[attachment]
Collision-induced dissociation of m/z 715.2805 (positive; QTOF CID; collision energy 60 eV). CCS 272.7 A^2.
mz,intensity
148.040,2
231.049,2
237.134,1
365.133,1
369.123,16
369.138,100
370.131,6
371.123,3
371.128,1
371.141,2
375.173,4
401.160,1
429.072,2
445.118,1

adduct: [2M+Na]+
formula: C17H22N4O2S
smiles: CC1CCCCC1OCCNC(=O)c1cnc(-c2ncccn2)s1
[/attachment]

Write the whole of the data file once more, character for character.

Collision-induced dissociation of m/z 715.2805 (positive; QTOF CID; collision energy 60 eV). CCS 272.7 A^2.
mz,intensity
148.040,2
231.049,2
237.134,1
365.133,1
369.123,16
369.138,100
370.131,6
371.123,3
371.128,1
371.141,2
375.173,4
401.160,1
429.072,2
445.118,1

adduct: [2M+Na]+
formula: C17H22N4O2S
smiles: CC1CCCCC1OCCNC(=O)c1cnc(-c2ncccn2)s1